By Pamela Noel
Special to Plumas News
The health of a community encompasses many aspects—physical, intellectual, emotional, social/cultural, spiritual and economic. Living in this mountain environment we have some wonderful attributes that attract people to live here, as well as visit. Music and art events are consistently available—from the weekly “Brush” performers to the yearly influx of those enjoying the High Sierra Music Festival. Monthly gallery showings, and the newer on the scene “ Lost Sierra Plein Air Art Festival attract many local and visiting guests.
In addition we offer some great breweries, which boast their own menu of events. Incredible scenery and outdoor recreational opportunities attract mountain bikers, as well as those who fish and enjoy boating and hiking. We are hosts to a treasury of outdoor activities, including Longboards ski races in the winter, cross country skiing and snowmobiling.
And…we are fortunate to have in our midst, Feather River College, giving us educational opportunities, as well as a myriad of sports teams that thrill spectators with their contests. This reciprocal community relationship encompasses give and take between the college and the community—the community’s role has been to support the programs of the college, as well as its scholarships and fundraisers. The college has an opportunity to reach out to assess what area needs it can help support. (Such an assessment occurred in the late 1980s, with many enriching ideas for both college and surrounding area.)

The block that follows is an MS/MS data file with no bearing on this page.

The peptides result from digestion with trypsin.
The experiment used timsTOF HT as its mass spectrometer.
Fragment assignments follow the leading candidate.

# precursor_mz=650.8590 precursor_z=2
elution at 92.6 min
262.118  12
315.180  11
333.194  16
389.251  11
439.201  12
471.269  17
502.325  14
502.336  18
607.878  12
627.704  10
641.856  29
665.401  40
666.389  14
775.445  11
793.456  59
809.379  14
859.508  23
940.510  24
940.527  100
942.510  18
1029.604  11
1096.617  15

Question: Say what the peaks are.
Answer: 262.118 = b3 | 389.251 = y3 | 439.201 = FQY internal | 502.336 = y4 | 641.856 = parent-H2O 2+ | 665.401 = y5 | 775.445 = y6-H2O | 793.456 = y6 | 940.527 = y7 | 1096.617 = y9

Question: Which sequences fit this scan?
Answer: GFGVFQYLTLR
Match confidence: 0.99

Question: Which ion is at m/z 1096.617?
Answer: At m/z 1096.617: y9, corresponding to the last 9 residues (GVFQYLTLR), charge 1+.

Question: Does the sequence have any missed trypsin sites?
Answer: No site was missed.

At this point in time, there is a sizable segment of the population that is missing a reliable year-round source of physical activity that would contribute to health, longevity, as well as the pleasure of remaining and living in our mountains.
And…this community consists of those who like to swim. Yes, certain of us are able to brave the mountain lakes in the summer, or take advantage of some swim times at Pioneer Pool. Others of us have engaged in the unsustainable drive to Reno or Truckee, in order to swim. But, there is much more that could be accomplished locally for our swim teams, children who need a way to safely work off steam in the winter, and older folks who would benefit from a year-round venue, with which to engage in water aerobics that lessen the stress on joints, keeping them mobile. And last, but not least, are those of us who benefit from lap swimming—working our cardiovascular fitness, when the streets are too icy for walking, and the weather is challenging.
There are those of us who have committed to raising families here—who have volunteered and given much to this community– who are now planning on leaving in retirement, because there is no consistent year-round facility where they may swim. Other small communities have managed to build community centers around a concept of water exercise, for their population. These centers also are often accompanied by classes of different descriptions—yoga, martial arts, needlecrafts, carving, gymnastics, cooking—the possibilities are endless.
We have long needed a functioning facility where the community can gather to recreate and exercise, learn, and enjoy the company of others…a place where we can start to erase any categories that separate us; a place to enjoy one another, whether in a water aerobics class or watching our children together while they take their first strokes in learning to swim.
Thirty eight years ago, we had the start of such a facility. The health club, that is now Feather River Fitness, offered a covered pool, where winter swimming was a well-used common resource. Swimming and fitness classes were part of the normal activities there. I found it a great place to enjoy water movement, especially during my latter stages of pregnancy. Having a bubble-like cover, it fit the bill for a time.
Presently, we have two existing pools in Quincy, which could become the start of a hub for future year-round water activities. The question is, does the will exist to make it happen? Once this becomes clear, the way to make it happen can evolve.